In some instances, stress at a given point in the lead may be increased by concentrated torsion or bending forces resulting from the particular lead geometry. The stress undergone by the lead during extension should therefore be minimized by providing rounded corners where possible and by minimizing strain caused by twisting and bending during extension. A large, concentrated stress in the lead during extension could result in failure of the lead in service by exceeding the ultimate tensile strength of the material or by exceeding the fatigue limit.

The lead should also be simple in geometry. While current photolithographic techniques permit relatively high resolution, certain complex shapes at extremely small pitches may be beyond the capability of present manufacturing processes. If possible, a curved lead design should therefore incorporate a minimum of geometric features, and the function of the lead should not rely on fine detail.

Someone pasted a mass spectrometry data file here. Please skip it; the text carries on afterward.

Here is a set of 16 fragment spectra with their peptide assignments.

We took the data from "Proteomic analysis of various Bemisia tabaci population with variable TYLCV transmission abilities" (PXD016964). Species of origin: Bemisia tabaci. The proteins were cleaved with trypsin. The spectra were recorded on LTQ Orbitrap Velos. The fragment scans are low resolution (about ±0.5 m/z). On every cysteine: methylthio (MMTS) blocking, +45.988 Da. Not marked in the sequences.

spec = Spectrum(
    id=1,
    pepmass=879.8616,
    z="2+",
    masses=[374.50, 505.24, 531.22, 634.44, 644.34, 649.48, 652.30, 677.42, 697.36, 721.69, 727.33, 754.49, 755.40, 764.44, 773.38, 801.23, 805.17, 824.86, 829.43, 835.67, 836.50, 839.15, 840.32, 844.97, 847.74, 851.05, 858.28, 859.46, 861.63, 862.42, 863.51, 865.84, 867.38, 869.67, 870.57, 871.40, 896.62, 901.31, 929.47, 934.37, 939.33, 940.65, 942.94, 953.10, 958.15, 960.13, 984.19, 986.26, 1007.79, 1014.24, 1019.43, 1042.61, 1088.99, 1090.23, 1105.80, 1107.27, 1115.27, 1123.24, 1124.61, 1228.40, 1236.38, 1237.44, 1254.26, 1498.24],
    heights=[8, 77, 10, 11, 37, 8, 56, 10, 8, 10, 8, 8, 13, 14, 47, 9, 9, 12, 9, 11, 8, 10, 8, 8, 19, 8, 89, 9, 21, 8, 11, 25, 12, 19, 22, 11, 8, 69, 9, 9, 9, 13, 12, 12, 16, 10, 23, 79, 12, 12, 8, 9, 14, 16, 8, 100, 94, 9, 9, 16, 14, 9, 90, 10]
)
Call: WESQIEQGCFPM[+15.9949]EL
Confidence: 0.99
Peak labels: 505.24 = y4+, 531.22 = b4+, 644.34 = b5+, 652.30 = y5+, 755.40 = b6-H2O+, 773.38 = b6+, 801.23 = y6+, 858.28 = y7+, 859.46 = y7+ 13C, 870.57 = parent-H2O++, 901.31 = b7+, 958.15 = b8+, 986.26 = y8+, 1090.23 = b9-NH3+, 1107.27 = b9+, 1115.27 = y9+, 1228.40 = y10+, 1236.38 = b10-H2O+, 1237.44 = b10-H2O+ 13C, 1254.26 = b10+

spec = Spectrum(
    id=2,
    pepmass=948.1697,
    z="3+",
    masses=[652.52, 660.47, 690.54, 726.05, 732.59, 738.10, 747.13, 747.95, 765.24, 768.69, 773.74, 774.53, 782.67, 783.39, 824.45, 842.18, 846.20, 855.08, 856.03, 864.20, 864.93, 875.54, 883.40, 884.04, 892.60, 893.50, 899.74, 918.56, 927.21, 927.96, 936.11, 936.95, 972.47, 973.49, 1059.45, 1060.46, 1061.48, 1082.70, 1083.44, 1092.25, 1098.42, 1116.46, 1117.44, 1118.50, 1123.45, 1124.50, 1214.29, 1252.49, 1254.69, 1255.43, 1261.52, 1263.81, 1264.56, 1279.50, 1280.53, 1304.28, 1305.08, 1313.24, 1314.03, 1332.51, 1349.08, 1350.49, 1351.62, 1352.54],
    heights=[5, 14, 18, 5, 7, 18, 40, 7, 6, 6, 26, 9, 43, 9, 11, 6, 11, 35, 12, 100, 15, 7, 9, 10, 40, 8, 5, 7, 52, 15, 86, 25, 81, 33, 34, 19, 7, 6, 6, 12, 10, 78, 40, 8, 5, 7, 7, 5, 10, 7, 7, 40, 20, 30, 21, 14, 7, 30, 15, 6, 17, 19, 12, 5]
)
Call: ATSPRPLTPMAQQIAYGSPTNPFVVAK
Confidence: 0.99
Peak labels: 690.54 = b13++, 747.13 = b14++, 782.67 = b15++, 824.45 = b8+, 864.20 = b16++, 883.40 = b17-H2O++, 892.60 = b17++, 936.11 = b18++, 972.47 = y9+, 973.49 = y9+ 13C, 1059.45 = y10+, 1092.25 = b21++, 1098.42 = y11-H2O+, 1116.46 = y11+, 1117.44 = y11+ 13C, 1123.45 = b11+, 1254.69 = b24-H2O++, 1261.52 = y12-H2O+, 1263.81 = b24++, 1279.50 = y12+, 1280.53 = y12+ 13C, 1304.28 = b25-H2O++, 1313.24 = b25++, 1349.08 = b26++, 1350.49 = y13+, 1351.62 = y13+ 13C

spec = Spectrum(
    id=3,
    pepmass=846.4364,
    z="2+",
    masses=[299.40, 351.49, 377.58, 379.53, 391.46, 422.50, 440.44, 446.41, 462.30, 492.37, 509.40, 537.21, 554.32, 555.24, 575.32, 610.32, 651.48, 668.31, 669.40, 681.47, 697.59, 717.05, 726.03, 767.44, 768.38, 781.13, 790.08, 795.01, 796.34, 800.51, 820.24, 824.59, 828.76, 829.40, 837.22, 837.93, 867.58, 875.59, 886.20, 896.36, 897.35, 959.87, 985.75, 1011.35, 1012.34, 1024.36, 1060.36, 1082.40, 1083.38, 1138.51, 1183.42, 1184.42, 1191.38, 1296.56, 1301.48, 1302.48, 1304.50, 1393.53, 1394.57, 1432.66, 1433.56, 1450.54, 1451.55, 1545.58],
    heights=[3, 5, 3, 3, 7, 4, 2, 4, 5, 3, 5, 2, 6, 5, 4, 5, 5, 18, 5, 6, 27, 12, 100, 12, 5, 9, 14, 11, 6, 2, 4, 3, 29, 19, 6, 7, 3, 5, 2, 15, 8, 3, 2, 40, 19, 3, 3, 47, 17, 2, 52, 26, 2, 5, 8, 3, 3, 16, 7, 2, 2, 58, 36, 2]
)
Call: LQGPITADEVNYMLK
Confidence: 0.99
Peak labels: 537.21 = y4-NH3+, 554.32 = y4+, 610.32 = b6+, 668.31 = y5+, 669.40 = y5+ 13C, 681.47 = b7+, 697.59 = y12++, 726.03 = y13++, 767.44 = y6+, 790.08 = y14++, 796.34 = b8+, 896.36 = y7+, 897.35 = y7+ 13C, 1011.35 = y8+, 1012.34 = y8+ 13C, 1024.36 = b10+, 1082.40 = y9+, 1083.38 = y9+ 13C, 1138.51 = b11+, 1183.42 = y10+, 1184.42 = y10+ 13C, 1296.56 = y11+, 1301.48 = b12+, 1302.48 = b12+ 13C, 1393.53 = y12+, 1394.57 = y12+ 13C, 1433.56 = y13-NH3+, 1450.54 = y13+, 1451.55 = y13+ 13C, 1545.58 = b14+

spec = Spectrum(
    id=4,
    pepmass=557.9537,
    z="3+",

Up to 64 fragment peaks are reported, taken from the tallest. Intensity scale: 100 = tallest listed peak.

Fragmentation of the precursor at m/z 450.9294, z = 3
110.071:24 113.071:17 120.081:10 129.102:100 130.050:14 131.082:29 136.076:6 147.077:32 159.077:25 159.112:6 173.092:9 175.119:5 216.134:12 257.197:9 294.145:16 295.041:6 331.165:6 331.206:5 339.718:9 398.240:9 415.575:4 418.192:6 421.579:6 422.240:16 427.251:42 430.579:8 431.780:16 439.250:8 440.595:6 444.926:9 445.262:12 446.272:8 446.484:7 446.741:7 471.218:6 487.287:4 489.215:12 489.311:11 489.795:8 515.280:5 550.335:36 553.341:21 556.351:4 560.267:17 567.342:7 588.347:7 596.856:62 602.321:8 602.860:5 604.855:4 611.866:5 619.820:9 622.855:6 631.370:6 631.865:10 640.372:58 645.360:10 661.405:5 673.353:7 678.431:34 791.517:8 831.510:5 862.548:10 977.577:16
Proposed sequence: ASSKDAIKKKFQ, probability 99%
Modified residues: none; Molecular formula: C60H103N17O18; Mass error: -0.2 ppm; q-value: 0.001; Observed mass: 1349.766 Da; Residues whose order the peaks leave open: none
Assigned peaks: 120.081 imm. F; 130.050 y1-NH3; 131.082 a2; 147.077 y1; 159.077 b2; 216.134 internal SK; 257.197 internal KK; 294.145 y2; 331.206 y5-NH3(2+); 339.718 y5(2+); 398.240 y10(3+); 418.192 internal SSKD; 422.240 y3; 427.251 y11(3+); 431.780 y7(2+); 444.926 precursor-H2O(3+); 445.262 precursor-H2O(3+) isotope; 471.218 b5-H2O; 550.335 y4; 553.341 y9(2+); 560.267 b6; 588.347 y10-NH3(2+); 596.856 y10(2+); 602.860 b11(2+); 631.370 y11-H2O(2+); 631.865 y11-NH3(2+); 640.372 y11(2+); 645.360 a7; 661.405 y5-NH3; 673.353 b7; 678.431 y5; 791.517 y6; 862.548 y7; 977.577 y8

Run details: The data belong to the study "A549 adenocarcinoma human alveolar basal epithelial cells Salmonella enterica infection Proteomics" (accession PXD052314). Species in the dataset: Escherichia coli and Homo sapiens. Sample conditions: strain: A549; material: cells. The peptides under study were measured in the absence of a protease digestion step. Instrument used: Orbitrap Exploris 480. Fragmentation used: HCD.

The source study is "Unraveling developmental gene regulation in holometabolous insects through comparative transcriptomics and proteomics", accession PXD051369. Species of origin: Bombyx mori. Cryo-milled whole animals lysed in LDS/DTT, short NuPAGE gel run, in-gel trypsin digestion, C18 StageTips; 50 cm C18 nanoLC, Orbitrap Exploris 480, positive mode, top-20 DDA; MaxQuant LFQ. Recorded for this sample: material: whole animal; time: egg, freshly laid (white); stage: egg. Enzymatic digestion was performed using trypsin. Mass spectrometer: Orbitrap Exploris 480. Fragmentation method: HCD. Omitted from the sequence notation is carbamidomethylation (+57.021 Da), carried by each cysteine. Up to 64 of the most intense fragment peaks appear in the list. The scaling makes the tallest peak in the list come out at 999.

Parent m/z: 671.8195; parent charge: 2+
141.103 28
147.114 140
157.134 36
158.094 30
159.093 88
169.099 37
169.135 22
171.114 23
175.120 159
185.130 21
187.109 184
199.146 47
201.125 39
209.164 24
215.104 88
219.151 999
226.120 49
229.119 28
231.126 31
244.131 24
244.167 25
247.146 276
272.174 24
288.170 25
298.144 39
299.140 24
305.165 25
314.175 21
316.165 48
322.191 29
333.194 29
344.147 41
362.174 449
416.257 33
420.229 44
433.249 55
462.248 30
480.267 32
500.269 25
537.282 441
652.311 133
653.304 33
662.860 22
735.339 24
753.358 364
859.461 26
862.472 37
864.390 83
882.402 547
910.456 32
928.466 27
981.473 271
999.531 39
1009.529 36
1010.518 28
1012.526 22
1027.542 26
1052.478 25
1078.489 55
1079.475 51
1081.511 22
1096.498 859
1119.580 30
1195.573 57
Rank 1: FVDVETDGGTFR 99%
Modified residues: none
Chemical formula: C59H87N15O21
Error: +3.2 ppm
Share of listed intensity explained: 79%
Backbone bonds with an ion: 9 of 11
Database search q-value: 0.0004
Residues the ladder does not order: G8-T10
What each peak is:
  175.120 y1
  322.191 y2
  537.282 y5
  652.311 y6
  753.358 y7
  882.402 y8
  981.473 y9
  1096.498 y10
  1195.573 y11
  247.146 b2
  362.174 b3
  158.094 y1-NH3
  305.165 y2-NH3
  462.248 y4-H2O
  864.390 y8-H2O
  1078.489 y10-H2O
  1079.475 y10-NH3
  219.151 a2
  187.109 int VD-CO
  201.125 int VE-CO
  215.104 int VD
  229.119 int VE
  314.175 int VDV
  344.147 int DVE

The lead may be releasably attached to the lead bearing surface for substantially its entire length, as described in commonly assigned U.S. patent application Ser. No. 08/547,170 filed Oct. 24, 1995, which is hereby incorporated by reference in its entirety herein. The peel stress undergone by such a lead during separation of the microelectronic elements from the lead-bearing surface should be minimized. As the lead is pulled from the surface, a tensile force is exerted on the portions of the lead already freed from the surface. Peel stress may be excessively high when a portion of a lead having a relatively small cross-section must be subjected to tension sufficient to peel a relatively large area of the lead from the surface.

Finally, any lead configuration has some amount of self-inductance, limiting the speed with which that lead can reliably convey an electrical signal. Certain lead configurations, however, may limit that inherent inductance through geometries that create opposing or canceling magnetic fields, thereby reducing resistance to changes in current flow. For example, it is believed that parallel conductors in close proximity tend to cancel corresponding magnetic fields, thus reducing the self-inductance of the overall lead.